No. The uncertainty surrounding a recession does not give leaders a unilateral get-out-of-accountability-free card when it comes to the decisions they make and their responsibility to lead.

The possibility of a recession in 2022-2023 is unique. While inflation continues to reach historic highs, and 98% of CEOs surveyed by the Conference Board believe a recession is impending, we also continue to see employment increasing. People have jobs. CEOs are still planning on hiring people during the recession. Further, 85% of CEOs plan on offering raises of 3% or more in 2023 (both hiring and raises highly uncharacteristic for previous recessions). So what “recession” means for life is likely to look very different. 

What about wherever you get sources of news?

“Wall Street” and “Main Street” are terms typically used to describe the difference between companies that actively play in and track financial markets versus small business owners. These two perspectives are often at a distance when it comes to their experience of the economy. 

Typically, media sources from bigger news networks will depict news of the economy from the perspective of institutions (e.g., government, big businesses) and so news cycles will often reflect the opinions and ideas of people in or connected to those institutions. Things like bailouts, stimulus plans, and events in the stock market will continue to drive reporting even when they have relatively little effect on individual citizens. 

That means the voices of everyday people, are often and are likely to be left out of the reporting. Part of the antidote to this is to tune your sensing to ask:

What are you noticing in your community?

  • What do small business owners that you shop at regularly feel?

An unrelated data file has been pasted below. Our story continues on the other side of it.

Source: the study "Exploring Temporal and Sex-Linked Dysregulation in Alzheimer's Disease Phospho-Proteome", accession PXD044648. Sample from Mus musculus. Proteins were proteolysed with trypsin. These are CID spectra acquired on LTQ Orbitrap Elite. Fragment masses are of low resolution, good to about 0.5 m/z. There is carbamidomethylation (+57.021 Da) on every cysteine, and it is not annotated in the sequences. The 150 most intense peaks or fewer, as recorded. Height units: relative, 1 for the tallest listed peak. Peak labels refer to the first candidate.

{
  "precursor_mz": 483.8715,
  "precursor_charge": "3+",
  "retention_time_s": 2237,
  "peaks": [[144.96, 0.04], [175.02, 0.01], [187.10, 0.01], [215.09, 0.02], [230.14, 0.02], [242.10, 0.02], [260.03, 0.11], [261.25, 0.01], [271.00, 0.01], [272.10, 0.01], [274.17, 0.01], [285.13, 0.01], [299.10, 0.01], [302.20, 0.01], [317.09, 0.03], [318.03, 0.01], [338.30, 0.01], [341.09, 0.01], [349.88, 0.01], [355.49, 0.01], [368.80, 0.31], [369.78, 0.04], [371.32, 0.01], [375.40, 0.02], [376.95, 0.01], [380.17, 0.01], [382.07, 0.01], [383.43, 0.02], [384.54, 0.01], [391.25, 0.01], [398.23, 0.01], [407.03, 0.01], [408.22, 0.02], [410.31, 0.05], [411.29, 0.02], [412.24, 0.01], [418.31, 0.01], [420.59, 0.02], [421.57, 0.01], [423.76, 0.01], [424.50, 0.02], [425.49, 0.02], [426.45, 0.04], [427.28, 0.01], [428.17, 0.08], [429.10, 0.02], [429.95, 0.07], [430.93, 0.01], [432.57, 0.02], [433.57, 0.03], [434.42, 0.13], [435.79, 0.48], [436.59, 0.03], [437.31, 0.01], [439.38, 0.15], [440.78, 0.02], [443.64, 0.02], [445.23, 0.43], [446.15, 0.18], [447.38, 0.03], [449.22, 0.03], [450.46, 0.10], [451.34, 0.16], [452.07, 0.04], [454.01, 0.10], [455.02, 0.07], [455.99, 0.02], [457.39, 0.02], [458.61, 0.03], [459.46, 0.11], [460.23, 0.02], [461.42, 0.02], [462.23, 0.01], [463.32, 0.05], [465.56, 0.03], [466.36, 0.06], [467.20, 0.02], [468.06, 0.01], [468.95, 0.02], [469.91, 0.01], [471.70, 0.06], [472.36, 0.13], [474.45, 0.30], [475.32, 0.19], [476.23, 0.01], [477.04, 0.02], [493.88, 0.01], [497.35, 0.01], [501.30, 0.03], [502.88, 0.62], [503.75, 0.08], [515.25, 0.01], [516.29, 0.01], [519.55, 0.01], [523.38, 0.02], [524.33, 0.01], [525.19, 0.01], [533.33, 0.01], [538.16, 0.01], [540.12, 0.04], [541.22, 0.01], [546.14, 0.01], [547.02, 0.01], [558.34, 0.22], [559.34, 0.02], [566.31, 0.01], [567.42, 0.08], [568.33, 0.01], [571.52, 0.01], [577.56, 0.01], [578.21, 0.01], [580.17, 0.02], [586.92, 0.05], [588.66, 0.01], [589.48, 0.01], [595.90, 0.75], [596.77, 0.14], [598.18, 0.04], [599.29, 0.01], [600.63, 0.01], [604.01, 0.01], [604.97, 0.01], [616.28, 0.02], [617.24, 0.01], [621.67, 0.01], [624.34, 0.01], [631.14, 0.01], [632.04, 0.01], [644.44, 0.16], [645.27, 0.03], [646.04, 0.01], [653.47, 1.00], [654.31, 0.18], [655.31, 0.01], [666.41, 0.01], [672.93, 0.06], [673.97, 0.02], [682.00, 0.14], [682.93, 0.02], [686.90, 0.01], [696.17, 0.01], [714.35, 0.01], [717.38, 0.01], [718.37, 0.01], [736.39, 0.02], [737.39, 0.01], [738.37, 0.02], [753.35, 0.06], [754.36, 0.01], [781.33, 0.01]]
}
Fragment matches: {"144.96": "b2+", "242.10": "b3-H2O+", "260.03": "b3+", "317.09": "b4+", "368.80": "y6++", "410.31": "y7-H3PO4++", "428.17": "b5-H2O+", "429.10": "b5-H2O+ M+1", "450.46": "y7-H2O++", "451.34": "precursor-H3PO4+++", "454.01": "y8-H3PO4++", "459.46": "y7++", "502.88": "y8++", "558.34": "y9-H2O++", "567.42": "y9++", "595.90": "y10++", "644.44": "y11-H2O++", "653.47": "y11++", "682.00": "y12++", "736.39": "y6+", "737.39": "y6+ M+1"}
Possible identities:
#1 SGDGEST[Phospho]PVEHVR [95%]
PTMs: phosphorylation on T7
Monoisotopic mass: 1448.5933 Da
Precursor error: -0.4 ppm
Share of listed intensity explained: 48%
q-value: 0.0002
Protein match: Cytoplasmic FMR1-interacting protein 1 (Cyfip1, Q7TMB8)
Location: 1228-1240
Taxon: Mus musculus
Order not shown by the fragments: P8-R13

• Are sales, bookings, and attendance up or down at some of your favorite spots?
  • Are people like you noticing its harder to afford things? (e.g., healthcare, school, groceries)
  • Are people like you more or less likely to want to invest in bigger purchases? (e.g., homes)
  • Do the people in your life feel more or less optimistic about their future?

How a recession impacts you depends entirely on you and what you, your family, and your community/organization value. In general, if you have been reducing your spending and feeling less confident about your financial future, chances are you are experiencing some effects.  

Ways you can “tune” your sensing include listening to or reading from local sources of journalism and following or unfollowing voices on social media to ensure you’re hearing from people speaking directly to the lived experience of people you feel connected to. 

In this way, you start to practice a form of energetic hygiene that controls the sources of signals that you take in to inform how you prepare yourself and to support those in your community for the coming economic shifts.  

Real Signals, Not Fear Signals